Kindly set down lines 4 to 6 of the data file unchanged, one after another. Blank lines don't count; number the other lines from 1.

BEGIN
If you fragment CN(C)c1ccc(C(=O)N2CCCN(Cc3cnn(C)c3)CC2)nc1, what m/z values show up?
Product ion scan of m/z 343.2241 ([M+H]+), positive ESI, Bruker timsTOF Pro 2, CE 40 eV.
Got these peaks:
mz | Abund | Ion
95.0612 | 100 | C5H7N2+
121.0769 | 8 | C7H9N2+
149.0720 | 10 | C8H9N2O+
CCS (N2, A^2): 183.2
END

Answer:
mz | Abund | Ion
95.0612 | 100 | C5H7N2+
121.0769 | 8 | C7H9N2+